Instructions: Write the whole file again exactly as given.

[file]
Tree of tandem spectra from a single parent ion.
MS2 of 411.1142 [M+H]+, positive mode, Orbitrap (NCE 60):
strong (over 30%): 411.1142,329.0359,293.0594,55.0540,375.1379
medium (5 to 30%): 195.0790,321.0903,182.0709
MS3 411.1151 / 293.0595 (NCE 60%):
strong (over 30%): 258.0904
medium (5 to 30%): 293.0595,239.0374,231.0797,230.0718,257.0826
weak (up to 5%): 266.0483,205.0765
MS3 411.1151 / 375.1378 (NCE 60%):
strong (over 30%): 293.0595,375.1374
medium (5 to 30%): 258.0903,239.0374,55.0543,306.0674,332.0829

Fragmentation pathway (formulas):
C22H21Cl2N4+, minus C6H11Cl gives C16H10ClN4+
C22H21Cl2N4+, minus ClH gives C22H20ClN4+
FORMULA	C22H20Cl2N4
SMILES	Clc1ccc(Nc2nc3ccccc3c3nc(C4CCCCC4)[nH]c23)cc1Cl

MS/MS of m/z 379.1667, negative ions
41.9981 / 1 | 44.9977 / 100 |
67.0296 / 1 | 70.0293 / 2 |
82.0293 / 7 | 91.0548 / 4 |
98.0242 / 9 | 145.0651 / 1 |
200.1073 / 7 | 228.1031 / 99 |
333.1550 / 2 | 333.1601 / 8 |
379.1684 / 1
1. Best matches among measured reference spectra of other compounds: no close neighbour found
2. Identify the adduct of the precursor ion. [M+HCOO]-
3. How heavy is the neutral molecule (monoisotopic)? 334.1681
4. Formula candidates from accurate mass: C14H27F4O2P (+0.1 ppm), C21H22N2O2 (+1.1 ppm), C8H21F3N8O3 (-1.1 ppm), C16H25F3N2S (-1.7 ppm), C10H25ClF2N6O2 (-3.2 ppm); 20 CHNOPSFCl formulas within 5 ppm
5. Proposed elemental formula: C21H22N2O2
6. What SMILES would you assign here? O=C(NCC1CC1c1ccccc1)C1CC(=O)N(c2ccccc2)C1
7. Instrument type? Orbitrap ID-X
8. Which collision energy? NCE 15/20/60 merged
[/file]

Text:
Tree of tandem spectra from a single parent ion.
MS2 of 411.1142 [M+H]+, positive mode, Orbitrap (NCE 60):
strong (over 30%): 411.1142,329.0359,293.0594,55.0540,375.1379
medium (5 to 30%): 195.0790,321.0903,182.0709
MS3 411.1151 / 293.0595 (NCE 60%):
strong (over 30%): 258.0904
medium (5 to 30%): 293.0595,239.0374,231.0797,230.0718,257.0826
weak (up to 5%): 266.0483,205.0765
MS3 411.1151 / 375.1378 (NCE 60%):
strong (over 30%): 293.0595,375.1374
medium (5 to 30%): 258.0903,239.0374,55.0543,306.0674,332.0829

Fragmentation pathway (formulas):
C22H21Cl2N4+, minus C6H11Cl gives C16H10ClN4+
C22H21Cl2N4+, minus ClH gives C22H20ClN4+
FORMULA	C22H20Cl2N4
SMILES	Clc1ccc(Nc2nc3ccccc3c3nc(C4CCCCC4)[nH]c23)cc1Cl

MS/MS of m/z 379.1667, negative ions
41.9981 / 1 | 44.9977 / 100 |
67.0296 / 1 | 70.0293 / 2 |
82.0293 / 7 | 91.0548 / 4 |
98.0242 / 9 | 145.0651 / 1 |
200.1073 / 7 | 228.1031 / 99 |
333.1550 / 2 | 333.1601 / 8 |
379.1684 / 1
1. Best matches among measured reference spectra of other compounds: no close neighbour found
2. Identify the adduct of the precursor ion. [M+HCOO]-
3. How heavy is the neutral molecule (monoisotopic)? 334.1681
4. Formula candidates from accurate mass: C14H27F4O2P (+0.1 ppm), C21H22N2O2 (+1.1 ppm), C8H21F3N8O3 (-1.1 ppm), C16H25F3N2S (-1.7 ppm), C10H25ClF2N6O2 (-3.2 ppm); 20 CHNOPSFCl formulas within 5 ppm
5. Proposed elemental formula: C21H22N2O2
6. What SMILES would you assign here? O=C(NCC1CC1c1ccccc1)C1CC(=O)N(c2ccccc2)C1
7. Instrument type? Orbitrap ID-X
8. Which collision energy? NCE 15/20/60 merged